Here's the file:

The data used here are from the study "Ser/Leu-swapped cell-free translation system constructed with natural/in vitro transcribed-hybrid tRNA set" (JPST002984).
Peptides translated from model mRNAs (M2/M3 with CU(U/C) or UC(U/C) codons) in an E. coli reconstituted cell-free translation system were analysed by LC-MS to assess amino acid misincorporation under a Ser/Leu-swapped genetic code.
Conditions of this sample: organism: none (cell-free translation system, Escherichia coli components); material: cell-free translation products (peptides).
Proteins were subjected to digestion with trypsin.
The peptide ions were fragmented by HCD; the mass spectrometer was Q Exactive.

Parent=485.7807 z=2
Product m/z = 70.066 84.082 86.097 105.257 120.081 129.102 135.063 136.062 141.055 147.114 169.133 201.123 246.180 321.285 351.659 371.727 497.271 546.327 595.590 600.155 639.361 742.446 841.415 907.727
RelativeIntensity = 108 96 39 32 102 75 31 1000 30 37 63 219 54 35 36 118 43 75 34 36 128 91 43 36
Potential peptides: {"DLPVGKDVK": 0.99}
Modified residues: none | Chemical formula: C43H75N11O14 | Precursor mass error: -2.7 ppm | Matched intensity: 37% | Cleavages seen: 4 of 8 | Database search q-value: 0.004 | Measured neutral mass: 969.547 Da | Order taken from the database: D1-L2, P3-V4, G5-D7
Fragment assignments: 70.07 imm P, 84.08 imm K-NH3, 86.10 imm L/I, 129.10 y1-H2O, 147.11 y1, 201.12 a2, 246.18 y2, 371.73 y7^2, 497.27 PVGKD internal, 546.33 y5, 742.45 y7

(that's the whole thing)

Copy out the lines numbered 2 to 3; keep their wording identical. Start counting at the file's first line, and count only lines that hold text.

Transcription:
Peptides translated from model mRNAs (M2/M3 with CU(U/C) or UC(U/C) codons) in an E. coli reconstituted cell-free translation system were analysed by LC-MS to assess amino acid misincorporation under a Ser/Leu-swapped genetic code.
Conditions of this sample: organism: none (cell-free translation system, Escherichia coli components); material: cell-free translation products (peptides).